It is a lame excuse that we must establish order first before enforcing law. It is regular police work that defuses conflicts and helps maintain order. Moreover, short term objectives of maintaining order rather than looking into the underlying nature of problems is leading to dangerous situations. The strategies to deal with 'naxalism', political unrest and regional demands have generally used force to curb violence without letting police act as arbitrators. Consequently the police become the 'enemy' and a target of agitators. The police are then not seen as neutral agents of law but as those on the side of entrenched establishment.
Further, maintaining order, especially in the democratic framework of the country involves discretionary judgments that have both political and social implications. Armed police, outside the purview of civilian scrutiny can and do affect sensitive political issues like elections, communal problems and center-state relations. The objectives that the police must safeguard in an independent India are based on democratic ideals and freedom. Armed police do not subscribe to these ideals and are not meant to do so either. The time to shed the reliance on armed police and develop the civilian model cannot be postponed further; how so ever threatening the order maintenance problems may appear to be.
The second feature is the system of dual control -- one exercised by the IPS and the other operated through the office of District Magistrate and the Home Ministry staffed by the IAS. Even though in the Police Act of 1861, control by the ICS was limited to the administration at the district level, the control mechanism grew geometrically. First it led to the establishment of the Home Ministry that began controlling the police organization, formulating its policies and controlling its budget. Furthermore, at every level of administration the police were subordinated to the corresponding civilian officer. Thus, the police ranges were made smaller units than revenue divisions and the Divisional Commissioner (a state government official) became the superior officer of the DIG. Indeed, in many states, even the Zonal IGs have been subordinated to the Divisional Commissioner. A much junior ranking IAS officer has been elevated to the rank of Home Secretary where he begins to dictate to the Chief of Police - the DGP, an officer who may be at least 10 years senior in rank. The present system has therefore ensured through various mechanisms to subordinate the police service to that of administrative service. This has prevented growth of professionalism in police and created a situation where people with little stake in the police organization make its policy and control its functions.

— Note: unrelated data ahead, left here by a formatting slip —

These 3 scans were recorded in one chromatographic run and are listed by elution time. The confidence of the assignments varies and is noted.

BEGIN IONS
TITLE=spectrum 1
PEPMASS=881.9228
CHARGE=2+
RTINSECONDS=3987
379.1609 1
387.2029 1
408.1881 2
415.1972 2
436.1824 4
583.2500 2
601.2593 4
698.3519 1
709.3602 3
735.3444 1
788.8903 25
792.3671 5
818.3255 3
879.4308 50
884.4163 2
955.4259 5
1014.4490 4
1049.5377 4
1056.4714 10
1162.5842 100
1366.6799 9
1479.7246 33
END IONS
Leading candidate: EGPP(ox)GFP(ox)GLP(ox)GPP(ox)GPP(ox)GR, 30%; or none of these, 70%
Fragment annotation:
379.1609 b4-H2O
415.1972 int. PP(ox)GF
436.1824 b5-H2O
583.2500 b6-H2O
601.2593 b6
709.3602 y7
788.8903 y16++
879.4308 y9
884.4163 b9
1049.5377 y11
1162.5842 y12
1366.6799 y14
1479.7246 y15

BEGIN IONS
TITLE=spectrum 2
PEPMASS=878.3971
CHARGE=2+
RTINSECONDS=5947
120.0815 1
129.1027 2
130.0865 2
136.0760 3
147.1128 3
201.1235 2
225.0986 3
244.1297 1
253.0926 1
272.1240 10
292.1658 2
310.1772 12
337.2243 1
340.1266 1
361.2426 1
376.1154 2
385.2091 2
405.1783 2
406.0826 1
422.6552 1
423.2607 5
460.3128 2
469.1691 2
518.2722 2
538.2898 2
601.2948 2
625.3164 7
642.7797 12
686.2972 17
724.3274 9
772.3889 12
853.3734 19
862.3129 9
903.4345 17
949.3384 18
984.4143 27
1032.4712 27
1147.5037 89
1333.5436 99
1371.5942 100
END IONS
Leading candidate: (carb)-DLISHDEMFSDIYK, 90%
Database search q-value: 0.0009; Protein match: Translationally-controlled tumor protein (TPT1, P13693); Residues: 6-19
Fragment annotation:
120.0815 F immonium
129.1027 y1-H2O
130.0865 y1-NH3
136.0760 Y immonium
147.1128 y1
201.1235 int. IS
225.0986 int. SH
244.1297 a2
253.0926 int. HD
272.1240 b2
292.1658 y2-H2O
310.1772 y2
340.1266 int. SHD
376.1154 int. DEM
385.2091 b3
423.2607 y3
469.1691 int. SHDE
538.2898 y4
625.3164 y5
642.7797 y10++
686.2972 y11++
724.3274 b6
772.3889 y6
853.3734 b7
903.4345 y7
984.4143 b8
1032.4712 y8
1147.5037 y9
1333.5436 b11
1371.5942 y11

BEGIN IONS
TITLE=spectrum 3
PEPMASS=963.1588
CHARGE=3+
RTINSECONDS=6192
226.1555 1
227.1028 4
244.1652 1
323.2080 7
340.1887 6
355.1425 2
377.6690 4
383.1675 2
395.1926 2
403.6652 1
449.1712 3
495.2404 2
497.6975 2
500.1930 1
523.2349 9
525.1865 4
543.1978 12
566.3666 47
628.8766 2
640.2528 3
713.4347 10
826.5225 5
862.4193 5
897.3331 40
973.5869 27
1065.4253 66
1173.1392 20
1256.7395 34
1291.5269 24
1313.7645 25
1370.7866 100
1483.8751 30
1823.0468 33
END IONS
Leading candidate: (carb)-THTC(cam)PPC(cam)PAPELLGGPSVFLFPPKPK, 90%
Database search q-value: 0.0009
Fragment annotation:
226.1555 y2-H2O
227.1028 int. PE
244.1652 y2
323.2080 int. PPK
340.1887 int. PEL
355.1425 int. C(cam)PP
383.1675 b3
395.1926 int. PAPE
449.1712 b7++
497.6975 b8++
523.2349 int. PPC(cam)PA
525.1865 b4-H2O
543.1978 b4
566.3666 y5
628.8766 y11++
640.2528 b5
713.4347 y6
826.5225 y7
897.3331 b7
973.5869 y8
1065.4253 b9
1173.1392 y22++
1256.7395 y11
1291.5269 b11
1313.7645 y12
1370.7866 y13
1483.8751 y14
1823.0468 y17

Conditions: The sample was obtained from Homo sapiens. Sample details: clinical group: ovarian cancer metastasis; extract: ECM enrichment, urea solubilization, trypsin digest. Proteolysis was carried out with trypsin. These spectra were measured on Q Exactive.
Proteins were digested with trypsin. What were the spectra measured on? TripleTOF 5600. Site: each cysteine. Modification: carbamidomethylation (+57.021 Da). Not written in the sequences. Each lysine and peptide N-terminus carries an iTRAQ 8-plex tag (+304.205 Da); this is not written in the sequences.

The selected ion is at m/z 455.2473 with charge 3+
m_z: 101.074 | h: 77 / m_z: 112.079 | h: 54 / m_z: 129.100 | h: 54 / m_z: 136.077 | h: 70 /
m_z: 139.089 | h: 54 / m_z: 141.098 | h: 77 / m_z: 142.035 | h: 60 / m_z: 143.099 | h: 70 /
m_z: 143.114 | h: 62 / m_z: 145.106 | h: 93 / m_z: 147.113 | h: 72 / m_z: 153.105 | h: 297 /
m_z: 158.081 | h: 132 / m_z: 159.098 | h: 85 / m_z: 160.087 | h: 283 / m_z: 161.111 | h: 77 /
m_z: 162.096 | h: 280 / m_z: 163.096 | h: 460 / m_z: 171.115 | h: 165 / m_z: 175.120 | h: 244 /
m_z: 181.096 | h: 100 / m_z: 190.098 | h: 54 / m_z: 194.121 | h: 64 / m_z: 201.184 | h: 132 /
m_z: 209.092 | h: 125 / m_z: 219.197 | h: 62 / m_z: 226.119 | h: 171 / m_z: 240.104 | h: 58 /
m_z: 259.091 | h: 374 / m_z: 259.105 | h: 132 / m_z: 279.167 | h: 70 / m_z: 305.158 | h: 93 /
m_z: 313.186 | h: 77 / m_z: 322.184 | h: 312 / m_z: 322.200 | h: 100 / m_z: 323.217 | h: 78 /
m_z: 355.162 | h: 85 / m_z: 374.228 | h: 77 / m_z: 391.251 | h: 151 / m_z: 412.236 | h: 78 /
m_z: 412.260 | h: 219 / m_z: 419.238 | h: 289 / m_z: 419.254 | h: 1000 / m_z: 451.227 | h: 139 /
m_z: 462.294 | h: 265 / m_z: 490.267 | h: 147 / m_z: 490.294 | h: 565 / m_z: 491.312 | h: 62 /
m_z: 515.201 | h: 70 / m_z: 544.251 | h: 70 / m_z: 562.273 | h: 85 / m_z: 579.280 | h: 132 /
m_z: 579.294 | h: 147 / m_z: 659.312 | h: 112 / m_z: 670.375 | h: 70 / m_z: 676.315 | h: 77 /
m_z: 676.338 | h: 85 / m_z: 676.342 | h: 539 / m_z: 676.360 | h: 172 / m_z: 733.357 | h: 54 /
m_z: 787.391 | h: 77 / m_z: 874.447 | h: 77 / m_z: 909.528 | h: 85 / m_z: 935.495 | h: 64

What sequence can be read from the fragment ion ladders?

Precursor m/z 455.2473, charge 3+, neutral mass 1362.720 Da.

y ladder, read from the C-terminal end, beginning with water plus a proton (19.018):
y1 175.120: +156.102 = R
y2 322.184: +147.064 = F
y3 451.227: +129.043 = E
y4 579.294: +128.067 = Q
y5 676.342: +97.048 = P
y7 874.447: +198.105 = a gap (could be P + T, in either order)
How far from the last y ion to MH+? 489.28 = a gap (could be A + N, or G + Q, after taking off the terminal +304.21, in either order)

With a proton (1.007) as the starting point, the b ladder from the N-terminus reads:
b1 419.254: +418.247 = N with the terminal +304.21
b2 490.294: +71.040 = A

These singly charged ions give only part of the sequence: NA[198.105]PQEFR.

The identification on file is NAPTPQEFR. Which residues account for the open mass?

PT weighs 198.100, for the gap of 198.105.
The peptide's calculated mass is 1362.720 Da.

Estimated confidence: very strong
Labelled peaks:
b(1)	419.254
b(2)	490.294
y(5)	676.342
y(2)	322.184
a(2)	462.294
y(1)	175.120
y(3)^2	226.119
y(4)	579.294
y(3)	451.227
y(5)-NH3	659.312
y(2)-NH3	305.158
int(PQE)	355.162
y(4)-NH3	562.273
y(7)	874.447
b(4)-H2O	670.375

More troubling is the third design feature - the colonial cultural heritage that has not only alienated the police from the citizens but also promoted corruption and brutality. For the British, ostentatious pageantry and grandeur of the senior officers was an obvious, visible form of authority. The morning parade and salute to the commanding officer, the armed sentry at the Superintendent's gate and armed escort on their tours were symbols that placed senior officers on a high pedestal. The Raj itself was symbolic, based upon an implied authority and total submission of the people. The slightest challenge to any official decree was taken seriously since it was felt that control would be impossible unless the people were totally subjugated. In this system, the people felt the power of the Raj through the daily humiliations and abuse meted out by the police personnel and submitted meekly to their extortion and corrupt practices.
In present day India, the Raj lives on. Police misbehaves and terrorizes the citizens, and the lavish living style of the senior officers is still quite visible. Instead of tiger hunts there are New Year parties, picnics and official 'get togethers' with family and friends at Dak Bungalows and public buildings. The practice of glorifying senior officers still survives. In Uttar Pradesh and Bihar, senior officers are still addressed as 'Huzur Bahadur', or 'Kaptan Sahib'. The association and continuance of the British legacy is displayed with pride in all police offices where a 'succession list' maintains the links from the British to the present period.
The wide gulf between the 'rulers' and the ruled continues and the class hierarchy even within the force is strictly maintained. Constables and even middle level officers do not sit down in front of the Superintendent. India is unashamedly an elitist society but elitism within the superior bureaucratic services is scandalous. Blatant misuse of official resources and other corrupt practices, in the name of cultural traditions leads to a quiet acceptance of corruption within the organization. All this calls for a major transformation, of organizational structure, management practices, supervision procedures, decentralization of power, creation of local accountability system, even a change in role and functions of the police in the society.